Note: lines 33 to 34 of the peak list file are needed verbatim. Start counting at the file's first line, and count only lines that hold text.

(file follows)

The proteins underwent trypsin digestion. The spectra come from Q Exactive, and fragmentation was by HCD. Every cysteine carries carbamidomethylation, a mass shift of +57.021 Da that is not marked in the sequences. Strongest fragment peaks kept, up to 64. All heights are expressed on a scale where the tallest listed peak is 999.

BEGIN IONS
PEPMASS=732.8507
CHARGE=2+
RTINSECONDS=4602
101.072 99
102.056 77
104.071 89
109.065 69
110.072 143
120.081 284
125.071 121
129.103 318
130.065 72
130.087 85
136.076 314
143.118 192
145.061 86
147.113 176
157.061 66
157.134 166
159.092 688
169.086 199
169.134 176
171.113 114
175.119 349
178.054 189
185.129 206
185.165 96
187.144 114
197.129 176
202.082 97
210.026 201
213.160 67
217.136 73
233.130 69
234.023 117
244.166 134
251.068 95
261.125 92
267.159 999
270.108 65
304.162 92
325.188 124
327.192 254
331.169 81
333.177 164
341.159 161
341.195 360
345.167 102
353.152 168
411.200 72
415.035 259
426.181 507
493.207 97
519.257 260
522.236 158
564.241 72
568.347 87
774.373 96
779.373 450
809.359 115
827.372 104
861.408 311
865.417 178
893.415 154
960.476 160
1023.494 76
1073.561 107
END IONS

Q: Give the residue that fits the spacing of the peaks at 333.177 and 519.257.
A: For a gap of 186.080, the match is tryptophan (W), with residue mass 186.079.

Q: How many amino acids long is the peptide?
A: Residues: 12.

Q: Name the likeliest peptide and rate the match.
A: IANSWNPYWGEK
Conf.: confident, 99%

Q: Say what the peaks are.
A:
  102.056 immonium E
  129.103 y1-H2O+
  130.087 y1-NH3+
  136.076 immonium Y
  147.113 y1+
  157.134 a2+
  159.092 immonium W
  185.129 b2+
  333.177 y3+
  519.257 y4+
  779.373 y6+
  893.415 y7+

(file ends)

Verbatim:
210.026 201
213.160 67